GST avoids the challenge of shifting to a higher proportion of direct taxes
Understanding is not merely a product of objective analysis. It needs a perspective as well. The national debate on GST is a case in point. GST can not be admired and criticised merely based on Rs 10 or Rs15 toothpaste and shampoo. It has to be weighed upon a broader taxation policy perspective. The question at stake is the viability of taxation policy as a whole, which is a reflection of economic policy, and, in turn, the approach towards its duties by the state itself.
India’s tax-GDP ratio is 18 per cent which compares miserably when with developed countries (between 30 per cent and 40 per cent) as well as comparable economies such as Mexico, Brazil, and South Africa (between 23 per cent and 26 per cent). India, on the launch pad of development, has to attain a thrust by improving upon this figure to reach a target of 25 per cent.
Second, of the total taxes collected in India, almost two-thirds come from indirect taxes while taxes on income and profits contribute only a one-third share. This is exactly in the opposite proportion when compared to other nations. In terms of healthy economic development as well as social policy objectives, such a low base of direct taxes and a high proportion of indirect taxes is the recipe for an adverse future. It is with this perspective on taxation policy, that we must assess GST.
First, some positives of GST regime. Under reporting of turnover and evasion of taxes on goods and services is the first step towards evasion of taxes on profits and income. With a greater convergence of direct and indirect tax departments and also due to the creation non-erasable automated electronic trails by GST, it will not be easy for the business class to default on direct taxes. With GST, there will be a tremendous pull and push to be a registered and tax compliant business unit rather than remain an unregistered seller due to the peculiar system of tax input credit.
However, in spite of the great potential, the decisions with regard to tax rates and the exclusions made by the GST council are, thus far, disappointing than promising. Although it appears that India’s GST rate is broken down into four rates — 5, 12, 18, and 28 per cent — the reality shows that at least seven rates would be in operation. This will not only defy the basic winning point of GST — “one nation one tax” — but also increase the possibility of corruption and falsification due to a multiple-slab, loophole-prone tax system. Surprisingly, some glaring absurdities are seen in the classification of items. Gold, which as a fully imported item creates nothing but current account deficits and acts as a frequent destination for black money, has been allotted only 3 per cent GST and diamonds, 0.25 per cent. Meanwhile, essentials like sanitary napkins and medicines are to attract 5, 12 or 18 per cent GST.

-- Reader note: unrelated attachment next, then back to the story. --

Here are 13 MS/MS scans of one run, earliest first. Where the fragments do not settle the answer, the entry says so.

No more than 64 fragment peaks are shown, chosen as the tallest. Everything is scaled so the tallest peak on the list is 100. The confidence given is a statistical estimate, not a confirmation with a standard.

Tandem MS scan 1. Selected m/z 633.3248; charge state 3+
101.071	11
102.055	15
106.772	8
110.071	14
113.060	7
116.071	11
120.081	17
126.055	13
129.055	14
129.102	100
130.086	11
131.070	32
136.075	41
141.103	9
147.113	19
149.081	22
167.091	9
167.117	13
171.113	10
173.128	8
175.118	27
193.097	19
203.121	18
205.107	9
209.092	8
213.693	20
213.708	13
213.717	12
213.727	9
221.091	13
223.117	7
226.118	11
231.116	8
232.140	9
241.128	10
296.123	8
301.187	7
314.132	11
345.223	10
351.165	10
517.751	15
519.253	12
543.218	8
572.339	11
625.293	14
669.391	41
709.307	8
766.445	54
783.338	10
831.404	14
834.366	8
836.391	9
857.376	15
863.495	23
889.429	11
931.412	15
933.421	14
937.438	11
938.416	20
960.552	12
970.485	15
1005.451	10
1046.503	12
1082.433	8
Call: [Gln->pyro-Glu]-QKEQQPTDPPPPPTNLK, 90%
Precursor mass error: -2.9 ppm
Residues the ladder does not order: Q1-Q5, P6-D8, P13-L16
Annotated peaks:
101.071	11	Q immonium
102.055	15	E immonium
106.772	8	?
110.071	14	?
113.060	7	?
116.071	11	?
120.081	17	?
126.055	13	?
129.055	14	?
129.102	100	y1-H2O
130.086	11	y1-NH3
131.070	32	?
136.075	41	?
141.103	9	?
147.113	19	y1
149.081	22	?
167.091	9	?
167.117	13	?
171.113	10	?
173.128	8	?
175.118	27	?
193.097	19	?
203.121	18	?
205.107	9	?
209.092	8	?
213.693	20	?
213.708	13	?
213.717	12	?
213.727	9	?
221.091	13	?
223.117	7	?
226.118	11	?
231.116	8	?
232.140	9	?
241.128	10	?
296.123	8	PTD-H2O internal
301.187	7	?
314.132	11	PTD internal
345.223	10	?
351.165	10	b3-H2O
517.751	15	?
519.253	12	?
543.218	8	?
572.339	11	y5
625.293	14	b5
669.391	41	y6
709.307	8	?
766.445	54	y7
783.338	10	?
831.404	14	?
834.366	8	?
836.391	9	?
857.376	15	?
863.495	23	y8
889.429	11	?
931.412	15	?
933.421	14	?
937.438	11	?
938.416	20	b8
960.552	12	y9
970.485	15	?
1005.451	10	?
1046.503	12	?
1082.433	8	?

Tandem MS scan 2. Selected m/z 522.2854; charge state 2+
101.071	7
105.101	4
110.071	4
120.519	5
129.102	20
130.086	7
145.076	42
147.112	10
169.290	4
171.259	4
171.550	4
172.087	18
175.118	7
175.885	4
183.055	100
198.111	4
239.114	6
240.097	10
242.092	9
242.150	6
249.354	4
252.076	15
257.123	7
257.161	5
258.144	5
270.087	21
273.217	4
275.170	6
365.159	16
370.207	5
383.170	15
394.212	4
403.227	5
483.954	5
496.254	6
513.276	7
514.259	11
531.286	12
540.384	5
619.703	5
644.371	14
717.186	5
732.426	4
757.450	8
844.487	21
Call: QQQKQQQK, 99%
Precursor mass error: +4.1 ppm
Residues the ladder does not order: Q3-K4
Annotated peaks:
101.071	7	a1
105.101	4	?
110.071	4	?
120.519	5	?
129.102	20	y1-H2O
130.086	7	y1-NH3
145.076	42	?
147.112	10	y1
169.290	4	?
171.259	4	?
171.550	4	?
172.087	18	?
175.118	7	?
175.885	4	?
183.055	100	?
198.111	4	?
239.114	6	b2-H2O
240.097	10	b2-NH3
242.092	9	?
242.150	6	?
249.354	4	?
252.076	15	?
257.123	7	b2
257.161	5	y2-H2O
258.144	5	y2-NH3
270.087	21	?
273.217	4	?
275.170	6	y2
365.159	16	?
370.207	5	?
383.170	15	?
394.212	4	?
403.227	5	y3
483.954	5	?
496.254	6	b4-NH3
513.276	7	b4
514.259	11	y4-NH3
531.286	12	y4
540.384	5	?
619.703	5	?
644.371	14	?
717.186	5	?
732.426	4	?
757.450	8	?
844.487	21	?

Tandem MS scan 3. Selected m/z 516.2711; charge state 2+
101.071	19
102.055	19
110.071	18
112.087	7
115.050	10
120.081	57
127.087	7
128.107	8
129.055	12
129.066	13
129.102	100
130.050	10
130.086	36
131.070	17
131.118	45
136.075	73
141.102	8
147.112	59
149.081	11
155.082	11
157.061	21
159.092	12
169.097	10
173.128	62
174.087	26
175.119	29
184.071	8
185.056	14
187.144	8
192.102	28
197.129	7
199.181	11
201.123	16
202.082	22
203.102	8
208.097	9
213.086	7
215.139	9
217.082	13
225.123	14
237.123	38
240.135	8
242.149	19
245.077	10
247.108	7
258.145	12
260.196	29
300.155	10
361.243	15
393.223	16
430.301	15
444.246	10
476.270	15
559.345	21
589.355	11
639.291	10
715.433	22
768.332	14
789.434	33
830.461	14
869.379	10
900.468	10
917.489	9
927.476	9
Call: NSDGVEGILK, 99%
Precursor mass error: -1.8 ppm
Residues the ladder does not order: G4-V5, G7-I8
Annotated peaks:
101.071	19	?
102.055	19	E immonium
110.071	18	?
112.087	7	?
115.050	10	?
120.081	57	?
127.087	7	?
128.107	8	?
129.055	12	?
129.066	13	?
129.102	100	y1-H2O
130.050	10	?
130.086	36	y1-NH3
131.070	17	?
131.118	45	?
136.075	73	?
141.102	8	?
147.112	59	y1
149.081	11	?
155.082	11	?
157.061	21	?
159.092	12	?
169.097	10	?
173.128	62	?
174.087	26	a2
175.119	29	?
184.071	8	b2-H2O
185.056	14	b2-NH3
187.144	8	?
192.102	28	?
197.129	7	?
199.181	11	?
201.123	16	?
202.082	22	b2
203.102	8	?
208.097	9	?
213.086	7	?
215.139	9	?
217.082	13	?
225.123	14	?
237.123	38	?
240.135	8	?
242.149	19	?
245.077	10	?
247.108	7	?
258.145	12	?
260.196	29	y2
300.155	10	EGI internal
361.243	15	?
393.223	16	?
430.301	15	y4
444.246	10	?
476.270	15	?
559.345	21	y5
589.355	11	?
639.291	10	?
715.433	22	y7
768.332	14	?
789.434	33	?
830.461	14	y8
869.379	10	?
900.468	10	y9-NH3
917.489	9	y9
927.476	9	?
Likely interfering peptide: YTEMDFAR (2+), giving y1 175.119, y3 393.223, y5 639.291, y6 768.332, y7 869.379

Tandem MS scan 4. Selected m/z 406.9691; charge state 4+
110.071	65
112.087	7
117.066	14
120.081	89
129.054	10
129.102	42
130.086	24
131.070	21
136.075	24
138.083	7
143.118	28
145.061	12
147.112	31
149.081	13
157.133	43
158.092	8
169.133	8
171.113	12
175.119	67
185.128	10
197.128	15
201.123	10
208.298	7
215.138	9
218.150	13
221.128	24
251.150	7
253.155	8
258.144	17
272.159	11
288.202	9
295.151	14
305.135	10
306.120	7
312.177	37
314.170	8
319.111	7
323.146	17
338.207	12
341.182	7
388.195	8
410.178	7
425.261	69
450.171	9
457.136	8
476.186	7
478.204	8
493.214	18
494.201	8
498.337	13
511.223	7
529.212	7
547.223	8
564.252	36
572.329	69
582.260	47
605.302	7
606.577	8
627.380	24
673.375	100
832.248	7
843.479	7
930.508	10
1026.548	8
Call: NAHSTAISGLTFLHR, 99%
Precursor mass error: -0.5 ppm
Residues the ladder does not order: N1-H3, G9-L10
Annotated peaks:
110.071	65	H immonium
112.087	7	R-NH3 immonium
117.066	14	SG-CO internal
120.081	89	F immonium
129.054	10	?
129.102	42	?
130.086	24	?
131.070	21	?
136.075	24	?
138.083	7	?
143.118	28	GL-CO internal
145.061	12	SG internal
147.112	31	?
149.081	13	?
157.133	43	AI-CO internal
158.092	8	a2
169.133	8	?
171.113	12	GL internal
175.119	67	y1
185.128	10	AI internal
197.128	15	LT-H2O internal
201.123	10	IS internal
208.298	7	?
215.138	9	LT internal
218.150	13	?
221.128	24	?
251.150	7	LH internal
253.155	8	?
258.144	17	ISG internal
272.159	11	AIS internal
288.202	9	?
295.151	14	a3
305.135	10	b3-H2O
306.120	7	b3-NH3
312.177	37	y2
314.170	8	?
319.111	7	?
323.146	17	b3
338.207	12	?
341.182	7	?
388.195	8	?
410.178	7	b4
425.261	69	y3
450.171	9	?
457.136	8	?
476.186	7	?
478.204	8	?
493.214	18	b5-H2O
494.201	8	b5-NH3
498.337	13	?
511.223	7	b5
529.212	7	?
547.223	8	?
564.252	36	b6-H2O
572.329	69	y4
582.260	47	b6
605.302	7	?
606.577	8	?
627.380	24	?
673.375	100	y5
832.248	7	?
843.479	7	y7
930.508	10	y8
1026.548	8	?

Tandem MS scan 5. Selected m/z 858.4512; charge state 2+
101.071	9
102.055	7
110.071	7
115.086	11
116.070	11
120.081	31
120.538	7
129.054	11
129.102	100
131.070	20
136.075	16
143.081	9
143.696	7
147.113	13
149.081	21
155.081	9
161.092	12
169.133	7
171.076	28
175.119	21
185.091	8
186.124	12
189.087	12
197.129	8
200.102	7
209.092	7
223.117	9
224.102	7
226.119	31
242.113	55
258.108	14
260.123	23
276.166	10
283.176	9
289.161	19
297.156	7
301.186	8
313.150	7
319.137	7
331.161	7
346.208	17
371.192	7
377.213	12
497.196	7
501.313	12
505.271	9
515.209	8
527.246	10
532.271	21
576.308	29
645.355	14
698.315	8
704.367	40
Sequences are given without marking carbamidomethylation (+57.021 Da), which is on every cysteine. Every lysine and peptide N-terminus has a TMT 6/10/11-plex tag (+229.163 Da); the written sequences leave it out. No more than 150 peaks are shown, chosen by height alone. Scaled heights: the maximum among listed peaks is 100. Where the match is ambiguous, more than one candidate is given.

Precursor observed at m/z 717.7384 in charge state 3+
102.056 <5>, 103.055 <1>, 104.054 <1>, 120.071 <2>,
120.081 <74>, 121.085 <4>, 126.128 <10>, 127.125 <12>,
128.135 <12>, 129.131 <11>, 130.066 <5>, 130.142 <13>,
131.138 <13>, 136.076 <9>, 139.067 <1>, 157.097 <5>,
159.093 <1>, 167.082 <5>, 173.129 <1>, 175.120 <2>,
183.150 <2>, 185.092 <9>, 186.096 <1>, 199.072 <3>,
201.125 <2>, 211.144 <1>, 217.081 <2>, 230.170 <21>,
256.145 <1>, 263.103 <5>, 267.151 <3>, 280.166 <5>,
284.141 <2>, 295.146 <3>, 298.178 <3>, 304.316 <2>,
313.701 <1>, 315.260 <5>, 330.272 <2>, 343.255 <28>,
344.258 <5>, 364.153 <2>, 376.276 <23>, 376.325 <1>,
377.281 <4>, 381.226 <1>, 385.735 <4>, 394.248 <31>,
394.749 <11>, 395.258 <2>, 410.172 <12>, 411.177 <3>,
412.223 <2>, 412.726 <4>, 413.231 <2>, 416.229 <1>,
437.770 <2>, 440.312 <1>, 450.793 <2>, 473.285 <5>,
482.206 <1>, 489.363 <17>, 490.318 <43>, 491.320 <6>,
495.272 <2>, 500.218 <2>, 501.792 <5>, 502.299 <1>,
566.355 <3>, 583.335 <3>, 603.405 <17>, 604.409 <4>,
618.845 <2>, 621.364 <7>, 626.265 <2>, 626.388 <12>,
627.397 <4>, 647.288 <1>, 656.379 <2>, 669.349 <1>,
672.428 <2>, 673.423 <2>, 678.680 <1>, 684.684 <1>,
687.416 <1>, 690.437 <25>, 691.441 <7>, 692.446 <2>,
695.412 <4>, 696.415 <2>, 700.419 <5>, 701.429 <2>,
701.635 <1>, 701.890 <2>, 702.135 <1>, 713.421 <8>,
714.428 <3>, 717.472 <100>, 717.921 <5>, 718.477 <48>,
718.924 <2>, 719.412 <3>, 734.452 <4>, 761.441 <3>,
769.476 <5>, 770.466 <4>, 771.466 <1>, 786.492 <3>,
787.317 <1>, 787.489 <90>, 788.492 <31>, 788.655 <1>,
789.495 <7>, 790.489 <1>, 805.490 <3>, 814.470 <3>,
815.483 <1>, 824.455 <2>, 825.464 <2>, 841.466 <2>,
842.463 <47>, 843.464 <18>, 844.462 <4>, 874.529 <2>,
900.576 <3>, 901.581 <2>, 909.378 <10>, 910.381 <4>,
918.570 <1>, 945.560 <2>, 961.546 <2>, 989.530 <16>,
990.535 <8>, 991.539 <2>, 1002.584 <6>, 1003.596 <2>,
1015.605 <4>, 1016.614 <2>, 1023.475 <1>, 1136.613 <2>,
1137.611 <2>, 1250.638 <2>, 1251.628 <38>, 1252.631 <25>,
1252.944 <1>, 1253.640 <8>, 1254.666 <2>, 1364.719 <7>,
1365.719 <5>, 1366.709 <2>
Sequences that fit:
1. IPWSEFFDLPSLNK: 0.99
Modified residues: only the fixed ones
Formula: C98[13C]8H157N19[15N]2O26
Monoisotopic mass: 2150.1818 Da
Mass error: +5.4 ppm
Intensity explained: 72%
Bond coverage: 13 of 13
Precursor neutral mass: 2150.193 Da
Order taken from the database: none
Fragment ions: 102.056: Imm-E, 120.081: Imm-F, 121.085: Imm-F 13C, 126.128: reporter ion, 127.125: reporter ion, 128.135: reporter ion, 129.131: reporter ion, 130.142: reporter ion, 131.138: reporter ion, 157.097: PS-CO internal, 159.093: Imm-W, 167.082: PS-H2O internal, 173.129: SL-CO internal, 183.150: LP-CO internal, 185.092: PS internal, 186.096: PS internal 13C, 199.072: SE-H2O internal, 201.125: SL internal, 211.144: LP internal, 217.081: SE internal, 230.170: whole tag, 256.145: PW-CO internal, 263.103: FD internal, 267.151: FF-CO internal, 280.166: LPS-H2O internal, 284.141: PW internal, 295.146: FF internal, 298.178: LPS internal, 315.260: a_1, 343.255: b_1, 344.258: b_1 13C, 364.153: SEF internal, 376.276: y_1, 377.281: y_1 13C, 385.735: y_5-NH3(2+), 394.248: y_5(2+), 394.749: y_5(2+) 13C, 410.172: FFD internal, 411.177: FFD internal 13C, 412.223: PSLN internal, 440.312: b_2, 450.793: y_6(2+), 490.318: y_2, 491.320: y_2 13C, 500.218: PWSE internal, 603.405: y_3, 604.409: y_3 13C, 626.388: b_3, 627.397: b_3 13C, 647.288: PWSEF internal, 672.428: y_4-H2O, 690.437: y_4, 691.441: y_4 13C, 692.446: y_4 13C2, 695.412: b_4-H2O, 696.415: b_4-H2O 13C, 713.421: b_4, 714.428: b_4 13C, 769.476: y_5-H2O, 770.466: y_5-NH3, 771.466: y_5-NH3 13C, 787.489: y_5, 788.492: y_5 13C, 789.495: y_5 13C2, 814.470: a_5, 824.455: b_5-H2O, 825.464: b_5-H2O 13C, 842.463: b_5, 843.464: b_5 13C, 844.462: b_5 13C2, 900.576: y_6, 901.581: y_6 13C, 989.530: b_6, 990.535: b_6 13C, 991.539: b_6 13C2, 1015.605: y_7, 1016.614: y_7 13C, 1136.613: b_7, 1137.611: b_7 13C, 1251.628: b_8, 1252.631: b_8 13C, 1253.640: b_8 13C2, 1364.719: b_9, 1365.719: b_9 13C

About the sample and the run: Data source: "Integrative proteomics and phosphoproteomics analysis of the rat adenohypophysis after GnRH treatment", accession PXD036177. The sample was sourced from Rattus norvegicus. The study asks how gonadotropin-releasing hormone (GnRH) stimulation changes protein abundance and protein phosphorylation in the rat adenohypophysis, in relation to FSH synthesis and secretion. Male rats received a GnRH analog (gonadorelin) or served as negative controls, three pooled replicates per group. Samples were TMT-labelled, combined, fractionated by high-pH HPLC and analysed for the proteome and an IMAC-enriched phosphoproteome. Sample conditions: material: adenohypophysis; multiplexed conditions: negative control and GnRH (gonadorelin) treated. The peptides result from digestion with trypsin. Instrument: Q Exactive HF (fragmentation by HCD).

Certain items such as petroleum, electricity and taxes on liquor — which constitute a major chunk of states’ income — are kept away from the purview of the almighty GST. It should be noted that the taxes on refined petroleum products in the country constitute about 40 per cent (diesel) to 56 per cent (petrol) of their retail prices. In the last three years in particular, there has been a rise of 122 per cent in the indirect tax collection from the petroleum sector. The exclusion of the petroleum sector from GST is not only travesty of justice, it also indicates the intention of the government to cling to its reliance on indirect taxes as the principal source of taxation rather than shifting to direct taxes.
In Malaysia, more than a year was given to industry to prepare for the tax change. New Zealand gave about two years. With GST, the fear is that a lack of preparedness may lead to near-term disruption for businesses and unnecessary chaos, as a large number of mid-size cities in India lack reliable internet access. Overall, internet penetration in India is at merely 32.8 per cent, out of which only 15.4 per cent is the rural population. Due to lack of infrastructural preparedness, there could be a temporary obstruction in small and medium businesses.
From a deeper exploration, it is clear that taxation, rather than just being an issue of ascertaining the exact liability of tax and its enforcement, is also a matter of discovery and voluntary disclosure. For various cultural as well as social-historical reasons, the tax psychology in India is of avoidance rather than compliance. GST uses a unique modified deterrent behavioural model, wherein it promotes tax compliance behaviour as a compulsion along with a self-profiting motive. However, to shift from non-compliance to compliance we need a paradigm shift in culture, which is completely overlooked in any discussion on GST. It is necessary to make India embrace a tax compliant business and social model which would make tax evasion a social offence and a matter of shame rather than a badge of smartness. The awareness of this gigantic task is not seen anywhere in the political race for credit, led by the ruling party.